MacDonald submitted his concerns to SNH, which is holding a consultation on ways it could update its guidelines. SNH's guidelines are there to create a standard way to present visualisations across the UK.  He suggests that a 75mm lens should become the standard for producing visualisations, instead of 50mm, and that photographers should avoid panoramic shots.

A little bit misleading

The Telegraph piece gives the impression that SNH agrees with all of MacDonald's concerns. It says:

"His concerns have been accepted by Scottish National [sic] Heritage, which issues planning guidance on 'wind farm visualisation' across the whole of the UK. Brendan Turvey, policy and advice manager for renewables at SNH, said developers have "definitely" made turbines look smaller than they are.He said one of the biggest problem is pictures of the landscape being taken at a distance and then shrunk to fit into a report so that the turbines also appear to be smaller."

But that's not what SNH said, according to Turvey. He told us the organisation accepts some of MacDonald's concerns, but that doesn't mean it agrees with everything he says:

"We agree that a 75 mm image does probably give a better representation", he says, and that "printing images at a larger size is also beneficial".

SNH disagrees, however, that a single frame image gives a better idea of what a development will look like than a panoramic photo. Pointing out that "people tend to walk around", Turvey adds:

"We've always said to plan and consult, you need a wider panoramic image that gives landscape and visual context".

He adds that the Telegraph also makes it sound like SNH has admitted that the photographs are intended to confuse people - and that SNH has "been complicit in that". He says: "We refute that strongly", adding that some images may have made windfarms look smaller but that it wasn't deliberate. "Photographers have been following guidance and finding a compromise between giving good representations and fitting the images to the page", he says.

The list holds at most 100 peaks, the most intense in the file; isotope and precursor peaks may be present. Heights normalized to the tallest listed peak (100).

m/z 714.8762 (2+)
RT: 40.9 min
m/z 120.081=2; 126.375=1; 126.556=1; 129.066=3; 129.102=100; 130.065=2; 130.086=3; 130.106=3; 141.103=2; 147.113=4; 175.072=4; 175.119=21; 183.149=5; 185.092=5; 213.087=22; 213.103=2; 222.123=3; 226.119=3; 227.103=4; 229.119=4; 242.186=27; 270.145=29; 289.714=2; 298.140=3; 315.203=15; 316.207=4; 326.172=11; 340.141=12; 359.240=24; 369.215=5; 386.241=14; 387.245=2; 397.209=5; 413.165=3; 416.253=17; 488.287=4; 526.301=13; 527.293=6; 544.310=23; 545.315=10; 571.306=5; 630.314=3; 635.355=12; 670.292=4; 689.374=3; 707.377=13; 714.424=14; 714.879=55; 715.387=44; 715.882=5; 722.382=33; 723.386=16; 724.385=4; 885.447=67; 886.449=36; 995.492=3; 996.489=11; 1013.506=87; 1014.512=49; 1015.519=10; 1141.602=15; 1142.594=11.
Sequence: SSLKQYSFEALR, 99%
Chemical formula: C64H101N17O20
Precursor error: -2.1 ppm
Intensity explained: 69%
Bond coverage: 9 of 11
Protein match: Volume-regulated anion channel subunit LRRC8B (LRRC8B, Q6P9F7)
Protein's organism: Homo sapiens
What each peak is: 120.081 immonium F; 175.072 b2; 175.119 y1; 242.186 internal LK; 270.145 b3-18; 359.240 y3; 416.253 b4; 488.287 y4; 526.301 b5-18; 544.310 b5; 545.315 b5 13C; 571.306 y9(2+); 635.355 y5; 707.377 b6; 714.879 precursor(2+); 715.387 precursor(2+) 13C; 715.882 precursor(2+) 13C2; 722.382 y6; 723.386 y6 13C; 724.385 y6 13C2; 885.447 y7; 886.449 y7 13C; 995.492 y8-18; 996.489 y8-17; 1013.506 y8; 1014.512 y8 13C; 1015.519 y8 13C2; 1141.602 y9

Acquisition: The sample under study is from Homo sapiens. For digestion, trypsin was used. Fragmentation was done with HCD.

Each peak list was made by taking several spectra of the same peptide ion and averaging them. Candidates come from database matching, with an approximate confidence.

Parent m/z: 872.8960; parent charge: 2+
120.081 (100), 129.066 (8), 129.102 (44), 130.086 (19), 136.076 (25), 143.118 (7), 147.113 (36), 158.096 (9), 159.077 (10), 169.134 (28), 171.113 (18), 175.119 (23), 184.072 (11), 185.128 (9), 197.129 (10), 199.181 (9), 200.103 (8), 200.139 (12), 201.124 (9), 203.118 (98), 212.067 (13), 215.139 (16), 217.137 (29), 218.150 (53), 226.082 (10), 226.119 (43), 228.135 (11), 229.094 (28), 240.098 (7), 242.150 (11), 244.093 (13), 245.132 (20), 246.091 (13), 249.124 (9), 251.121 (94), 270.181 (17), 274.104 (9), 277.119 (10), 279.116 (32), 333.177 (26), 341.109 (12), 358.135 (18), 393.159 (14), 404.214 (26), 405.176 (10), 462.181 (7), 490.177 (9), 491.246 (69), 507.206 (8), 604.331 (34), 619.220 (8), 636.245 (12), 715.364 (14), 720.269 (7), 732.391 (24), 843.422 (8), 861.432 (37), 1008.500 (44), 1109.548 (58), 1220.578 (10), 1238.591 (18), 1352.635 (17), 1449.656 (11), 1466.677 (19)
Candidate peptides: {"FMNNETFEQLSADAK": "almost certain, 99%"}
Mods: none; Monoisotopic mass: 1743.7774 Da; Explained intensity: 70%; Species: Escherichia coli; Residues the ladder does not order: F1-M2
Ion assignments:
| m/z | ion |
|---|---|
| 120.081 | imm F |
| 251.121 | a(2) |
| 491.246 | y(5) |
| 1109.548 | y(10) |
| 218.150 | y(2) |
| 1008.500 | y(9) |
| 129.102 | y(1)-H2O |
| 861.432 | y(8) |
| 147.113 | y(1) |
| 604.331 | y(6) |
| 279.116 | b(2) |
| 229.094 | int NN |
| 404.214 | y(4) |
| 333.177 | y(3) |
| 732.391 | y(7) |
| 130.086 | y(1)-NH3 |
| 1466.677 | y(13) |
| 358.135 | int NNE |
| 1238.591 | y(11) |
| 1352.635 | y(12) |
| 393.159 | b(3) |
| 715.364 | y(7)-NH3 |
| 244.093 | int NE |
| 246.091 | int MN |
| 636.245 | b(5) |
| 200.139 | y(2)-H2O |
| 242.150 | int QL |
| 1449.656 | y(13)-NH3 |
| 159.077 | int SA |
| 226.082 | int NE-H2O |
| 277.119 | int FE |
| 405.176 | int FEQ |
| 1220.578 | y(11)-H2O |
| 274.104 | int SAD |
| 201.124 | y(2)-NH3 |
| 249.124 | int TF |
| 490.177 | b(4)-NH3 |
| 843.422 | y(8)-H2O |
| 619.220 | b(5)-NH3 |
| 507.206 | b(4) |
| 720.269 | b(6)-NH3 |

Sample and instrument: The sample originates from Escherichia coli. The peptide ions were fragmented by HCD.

SNH spokesman, Calum MacFarlane, says the organisation also feels the article gives the impression that it admitted that developers were deliberately misrepresenting the size of windfarms. He told us:

"The Telegraph article is not accurate. We accept some, but not all, of Mr Macdonald's concerns. We don't agree with the suggestion that developers have deliberately made turbines appear smaller.  In our view most developers have followed our current guidance in good faith, and provided good quality visualisations which are perfectly adequate for decision making.  Images are shrunk to make them fit on standard paper sizes, not to deliberately underestimate impacts."

He continues:

"Everyone's experience is evolving in this field and our aim is to improve the guidance to reduce the risk of underrepresentation in future."

Sounds disappointingly undastardly.

Turvey says SNH has written to the Telegraph's editor to clarify that it doesn't agree there's been deliberate manipulation, and that it doesn't agree with all of MacDonald's suggestions. So far, though, the letter doesn't appear to have made it into the paper - unless it's just been printed really small - or very far away.

 

Email Share to Facebook Stumble It
blog comments powered by Disqus